There’s one song that I wrote with Andrew Bird. It’s called “I’m Sorry,” and it was about this guy who I was really in love with, who worked on All American Girl almost seventeen years ago.
He didn’t like me back, and he was like, the first person who I ever had a really bad crush on and I really fell in love with him and he didn’t care. And it was horrible. And I still love him. I still have feelings for him, and I never Googled him in all this time, in the seventeen years, because I didn’t want to know that he’s super-happy, and married and living in a white house and…you know.
I had all these ideas and finally after seventeen years I thought, “You know, I should find out what he’s doing,” and so I Googled him and his name came up on Wikipedia and it said “American Screenwriter and Producer, worked with Margaret Cho on All American Girl, and in 2007 was convicted of the murder of his wife.” He’d bludgeoned her to death and then stuffed her body in the attic and left it there for a month until it had partially mummified. I was really horrified and upset and I didn’t know what to do, and I thought, “Well, I should write a song about it.”
“I was really horrified and upset and I didn’t know what to do, and I thought, ‘Well, I should write a song about it.’”
That week I was working with Andrew Bird, and I wrote some lyrics and he was like, “This is really good and we’re gonna do a country murder-ballad,” which is like the perfect thing, and he went to his farm, and three days later I had a demo.
So, the song is called “I’m Sorry,” and it’s really about the complexity and the horror of domestic violence, and yet the humor in it, too. I mean, to me, it’s just horrible and so sick, but sometimes those things are so horrible they can actually be really funny. That’s the only way I can process tragedy – is to make it funny for myself. And so the way that I could process this person that I really was deeply in love with, who turned out to be a fucking psychopath – I mean – just HORRIBLE and so…the humor can be very dark.
But, it can also be very light. It also could be about a case of head lice, so there’s different levels of the kind of humor that you find. I mean, to me, humor can be found in the depths of heartache and tragedy and I just – I feel really sick and sad about what happened, but it’s also – to me – it’s just absurd. And funny too in a way, like, from my perspective it’s just like, kinda funny.
How could that NOT turn into a country song?
Well it is. It’s a country murder ballad, and that’s the tradition.
You mentioned several of the artists you worked with for the album, but you’ve collaborated with others. In fact, one of our readers would love to know what it was like working with Amanda Palmer.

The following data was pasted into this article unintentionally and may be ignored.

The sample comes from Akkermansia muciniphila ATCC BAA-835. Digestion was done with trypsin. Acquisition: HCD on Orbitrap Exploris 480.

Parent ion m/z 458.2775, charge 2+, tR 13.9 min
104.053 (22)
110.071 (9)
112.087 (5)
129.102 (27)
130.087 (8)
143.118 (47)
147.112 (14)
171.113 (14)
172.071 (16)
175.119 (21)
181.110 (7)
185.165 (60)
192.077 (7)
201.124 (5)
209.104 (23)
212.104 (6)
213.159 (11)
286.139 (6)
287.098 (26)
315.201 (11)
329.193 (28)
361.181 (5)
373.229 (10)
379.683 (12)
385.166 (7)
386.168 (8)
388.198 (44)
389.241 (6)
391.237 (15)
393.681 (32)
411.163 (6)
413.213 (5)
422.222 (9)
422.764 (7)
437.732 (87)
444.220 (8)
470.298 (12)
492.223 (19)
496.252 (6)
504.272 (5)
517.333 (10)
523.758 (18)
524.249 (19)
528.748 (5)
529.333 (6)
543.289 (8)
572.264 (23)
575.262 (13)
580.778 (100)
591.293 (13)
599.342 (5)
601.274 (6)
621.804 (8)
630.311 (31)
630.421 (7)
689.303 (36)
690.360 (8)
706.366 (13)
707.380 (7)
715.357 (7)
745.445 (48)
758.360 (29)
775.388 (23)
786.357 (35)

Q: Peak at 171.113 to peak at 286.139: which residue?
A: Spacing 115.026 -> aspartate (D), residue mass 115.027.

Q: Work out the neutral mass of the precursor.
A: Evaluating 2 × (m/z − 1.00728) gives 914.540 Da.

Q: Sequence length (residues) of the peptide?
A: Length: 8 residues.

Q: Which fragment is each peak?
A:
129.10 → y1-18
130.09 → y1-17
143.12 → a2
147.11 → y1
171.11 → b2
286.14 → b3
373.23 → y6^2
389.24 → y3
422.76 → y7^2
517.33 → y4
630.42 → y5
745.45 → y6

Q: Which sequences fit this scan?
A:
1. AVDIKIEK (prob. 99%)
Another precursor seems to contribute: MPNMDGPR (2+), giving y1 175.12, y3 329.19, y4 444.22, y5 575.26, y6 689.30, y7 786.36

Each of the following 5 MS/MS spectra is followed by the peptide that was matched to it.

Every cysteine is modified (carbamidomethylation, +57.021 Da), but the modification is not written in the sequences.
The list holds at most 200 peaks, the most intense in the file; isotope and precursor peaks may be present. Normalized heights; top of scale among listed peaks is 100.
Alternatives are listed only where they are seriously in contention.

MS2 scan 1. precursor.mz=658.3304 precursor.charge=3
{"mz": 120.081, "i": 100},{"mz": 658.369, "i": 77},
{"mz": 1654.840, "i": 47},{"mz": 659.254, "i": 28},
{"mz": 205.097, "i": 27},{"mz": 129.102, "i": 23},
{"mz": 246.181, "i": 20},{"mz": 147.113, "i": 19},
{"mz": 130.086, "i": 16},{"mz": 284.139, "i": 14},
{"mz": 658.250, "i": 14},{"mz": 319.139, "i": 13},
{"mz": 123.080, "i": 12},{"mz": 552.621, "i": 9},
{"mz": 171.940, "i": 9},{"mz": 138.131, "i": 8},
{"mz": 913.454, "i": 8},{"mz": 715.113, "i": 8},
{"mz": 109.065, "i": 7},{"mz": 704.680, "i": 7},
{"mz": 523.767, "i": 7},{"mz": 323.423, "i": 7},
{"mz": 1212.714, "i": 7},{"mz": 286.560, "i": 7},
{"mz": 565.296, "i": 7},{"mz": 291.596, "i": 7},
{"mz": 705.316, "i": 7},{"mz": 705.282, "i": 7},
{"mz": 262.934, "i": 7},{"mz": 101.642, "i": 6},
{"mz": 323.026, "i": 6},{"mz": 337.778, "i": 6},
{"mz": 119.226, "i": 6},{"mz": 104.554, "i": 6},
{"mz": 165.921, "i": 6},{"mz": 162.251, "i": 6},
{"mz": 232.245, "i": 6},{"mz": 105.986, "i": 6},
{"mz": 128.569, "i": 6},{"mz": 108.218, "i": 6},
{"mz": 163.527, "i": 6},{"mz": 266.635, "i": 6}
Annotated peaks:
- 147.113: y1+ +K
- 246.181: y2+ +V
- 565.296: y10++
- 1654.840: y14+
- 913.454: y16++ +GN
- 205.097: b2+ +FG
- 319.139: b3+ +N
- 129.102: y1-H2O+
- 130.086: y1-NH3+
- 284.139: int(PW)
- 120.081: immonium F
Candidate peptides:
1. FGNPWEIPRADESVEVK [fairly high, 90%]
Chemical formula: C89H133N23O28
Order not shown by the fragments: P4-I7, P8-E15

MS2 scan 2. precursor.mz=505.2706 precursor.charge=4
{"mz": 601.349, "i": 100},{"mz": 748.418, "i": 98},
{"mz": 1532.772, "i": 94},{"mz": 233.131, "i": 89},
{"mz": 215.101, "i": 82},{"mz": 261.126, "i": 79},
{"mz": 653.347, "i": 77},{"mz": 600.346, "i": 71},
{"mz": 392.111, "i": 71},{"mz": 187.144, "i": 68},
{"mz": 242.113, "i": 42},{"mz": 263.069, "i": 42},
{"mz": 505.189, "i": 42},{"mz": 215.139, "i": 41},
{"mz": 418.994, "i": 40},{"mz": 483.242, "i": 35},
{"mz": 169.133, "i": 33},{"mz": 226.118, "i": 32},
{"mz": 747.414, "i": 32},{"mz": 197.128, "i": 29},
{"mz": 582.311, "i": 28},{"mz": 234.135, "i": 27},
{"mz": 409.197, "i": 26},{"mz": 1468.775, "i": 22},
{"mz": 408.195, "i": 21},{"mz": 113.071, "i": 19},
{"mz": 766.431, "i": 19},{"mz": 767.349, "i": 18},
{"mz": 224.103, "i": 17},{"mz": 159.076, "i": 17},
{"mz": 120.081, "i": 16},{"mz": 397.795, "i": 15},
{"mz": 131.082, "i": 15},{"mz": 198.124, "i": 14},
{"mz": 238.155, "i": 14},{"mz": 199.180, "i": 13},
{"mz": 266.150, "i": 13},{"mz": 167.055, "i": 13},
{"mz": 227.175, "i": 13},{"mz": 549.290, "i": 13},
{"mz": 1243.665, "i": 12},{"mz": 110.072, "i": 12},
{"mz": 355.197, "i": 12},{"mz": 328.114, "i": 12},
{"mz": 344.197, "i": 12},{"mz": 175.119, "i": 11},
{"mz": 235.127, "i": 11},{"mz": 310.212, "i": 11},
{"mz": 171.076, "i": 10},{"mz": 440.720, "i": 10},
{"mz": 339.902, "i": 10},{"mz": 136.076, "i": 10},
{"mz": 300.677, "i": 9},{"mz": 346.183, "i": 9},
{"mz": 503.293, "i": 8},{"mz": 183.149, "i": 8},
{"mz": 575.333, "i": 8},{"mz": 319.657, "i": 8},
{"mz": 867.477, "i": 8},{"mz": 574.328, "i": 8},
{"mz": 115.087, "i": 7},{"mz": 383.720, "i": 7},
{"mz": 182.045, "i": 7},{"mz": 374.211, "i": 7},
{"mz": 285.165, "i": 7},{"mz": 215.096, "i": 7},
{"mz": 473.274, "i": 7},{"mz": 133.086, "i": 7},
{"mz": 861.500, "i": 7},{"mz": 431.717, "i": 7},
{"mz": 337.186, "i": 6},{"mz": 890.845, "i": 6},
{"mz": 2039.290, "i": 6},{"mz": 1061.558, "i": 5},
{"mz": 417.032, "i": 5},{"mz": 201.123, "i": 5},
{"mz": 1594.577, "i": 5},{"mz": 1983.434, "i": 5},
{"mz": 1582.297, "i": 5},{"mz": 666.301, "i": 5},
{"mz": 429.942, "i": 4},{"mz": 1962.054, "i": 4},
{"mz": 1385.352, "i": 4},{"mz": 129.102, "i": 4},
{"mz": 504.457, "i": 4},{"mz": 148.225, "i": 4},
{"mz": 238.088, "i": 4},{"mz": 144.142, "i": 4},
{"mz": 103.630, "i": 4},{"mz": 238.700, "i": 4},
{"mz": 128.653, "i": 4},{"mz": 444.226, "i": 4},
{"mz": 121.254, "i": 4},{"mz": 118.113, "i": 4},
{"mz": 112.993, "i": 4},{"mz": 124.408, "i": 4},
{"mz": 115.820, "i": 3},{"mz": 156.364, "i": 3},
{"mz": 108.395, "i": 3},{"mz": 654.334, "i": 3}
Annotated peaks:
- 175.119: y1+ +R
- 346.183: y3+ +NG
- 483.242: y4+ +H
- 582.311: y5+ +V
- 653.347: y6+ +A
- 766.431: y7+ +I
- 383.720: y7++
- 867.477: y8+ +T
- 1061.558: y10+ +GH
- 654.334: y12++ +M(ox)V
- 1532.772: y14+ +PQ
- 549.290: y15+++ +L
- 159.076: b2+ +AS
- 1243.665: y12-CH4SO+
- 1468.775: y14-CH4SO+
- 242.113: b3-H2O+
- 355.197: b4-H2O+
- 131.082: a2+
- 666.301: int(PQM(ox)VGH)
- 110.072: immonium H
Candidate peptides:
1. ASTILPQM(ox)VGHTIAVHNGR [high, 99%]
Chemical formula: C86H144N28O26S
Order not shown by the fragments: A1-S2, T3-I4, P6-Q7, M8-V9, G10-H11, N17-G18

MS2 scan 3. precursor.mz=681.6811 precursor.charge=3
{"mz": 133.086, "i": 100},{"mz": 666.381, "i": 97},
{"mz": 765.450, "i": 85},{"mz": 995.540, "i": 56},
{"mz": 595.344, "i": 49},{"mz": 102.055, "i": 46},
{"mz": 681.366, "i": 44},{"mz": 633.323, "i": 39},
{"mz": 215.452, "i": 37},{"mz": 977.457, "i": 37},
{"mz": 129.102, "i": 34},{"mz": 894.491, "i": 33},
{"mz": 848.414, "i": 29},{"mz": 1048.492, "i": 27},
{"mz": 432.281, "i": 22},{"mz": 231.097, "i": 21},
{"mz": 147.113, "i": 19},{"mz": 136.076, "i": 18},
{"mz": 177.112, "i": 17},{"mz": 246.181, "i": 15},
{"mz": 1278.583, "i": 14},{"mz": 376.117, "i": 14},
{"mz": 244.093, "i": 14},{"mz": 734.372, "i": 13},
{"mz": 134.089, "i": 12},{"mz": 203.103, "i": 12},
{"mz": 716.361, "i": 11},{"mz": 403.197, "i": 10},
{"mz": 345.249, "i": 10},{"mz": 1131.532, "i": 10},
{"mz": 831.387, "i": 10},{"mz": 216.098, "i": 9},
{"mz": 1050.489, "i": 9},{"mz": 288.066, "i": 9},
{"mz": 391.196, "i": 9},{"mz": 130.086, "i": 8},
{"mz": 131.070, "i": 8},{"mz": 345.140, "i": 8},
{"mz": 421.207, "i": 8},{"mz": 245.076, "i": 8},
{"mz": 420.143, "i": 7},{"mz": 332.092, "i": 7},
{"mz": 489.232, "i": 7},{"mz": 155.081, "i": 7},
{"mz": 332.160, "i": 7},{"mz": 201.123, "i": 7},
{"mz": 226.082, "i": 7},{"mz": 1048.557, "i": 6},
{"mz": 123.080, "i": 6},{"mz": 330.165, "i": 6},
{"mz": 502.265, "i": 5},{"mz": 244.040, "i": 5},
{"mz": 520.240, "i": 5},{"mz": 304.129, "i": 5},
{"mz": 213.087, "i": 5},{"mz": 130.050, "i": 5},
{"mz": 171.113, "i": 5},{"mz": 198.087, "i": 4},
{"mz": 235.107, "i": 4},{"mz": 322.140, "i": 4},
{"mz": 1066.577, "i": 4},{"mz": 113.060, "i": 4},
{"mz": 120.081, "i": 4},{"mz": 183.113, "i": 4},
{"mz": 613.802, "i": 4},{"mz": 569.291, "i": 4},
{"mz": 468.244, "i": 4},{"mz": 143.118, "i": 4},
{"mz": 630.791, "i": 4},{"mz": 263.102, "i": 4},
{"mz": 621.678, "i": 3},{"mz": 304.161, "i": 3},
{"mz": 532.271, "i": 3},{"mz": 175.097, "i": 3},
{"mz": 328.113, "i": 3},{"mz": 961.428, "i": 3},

Oh, she’s great!
“What keeps me really balanced is just performing a lot and doing a lot of sets and hanging out with a lot of comics. That’s a very comfortable place for me to be.”
I’ve toured with her a couple of times, and I shared a bus with the Dresden Dolls and I’ve done a million different things with them, and they’re great.
She is a phenomenal artist, and an incredible singer, and she’s helped me a lot in terms of just learning about the voice and taking care of my voice, because she’s also had vocal issues in the past – we all have – if you work a lot and do a lot of stuff performing – it’s tough – but she’s great.
You’ve talked about doing vocal rest, and sleeping a lot while on tour, but what do you do during day to day life to keep yourself grounded and balanced?
Well, here, where I’m shooting – we’re shooting in Georgia – I actually do a lot of shows. I do a lot of sets at night. Like, I do a LOT of comedy and then I spend a lot of time playing music and practicing, and that’s really important for me, and that’s basically it. What keeps me really balanced is just performing a lot and doing a lot of sets and hanging out with a lot of comics. That’s a very comfortable place for me to be. So that’s what I do out here.
I know your next call is ringing through, so one last question: What piece of advice would you give to other women who want to do what you do?
Well, I think it’s important to just have tenacity. Having a long career now, I see that the people who have become successful often aren’t the most talented, or the most gifted, they just happen to be really tenacious and really stuck to it. And that’s what it’s all about, I think.
Margaret Cho’s “Cho-Dependent” album will be available on August 24th, and her tour kicks off on the 26th. Tickets are already on sale. For more about Margaret, please visit her website, MargaretCho.com.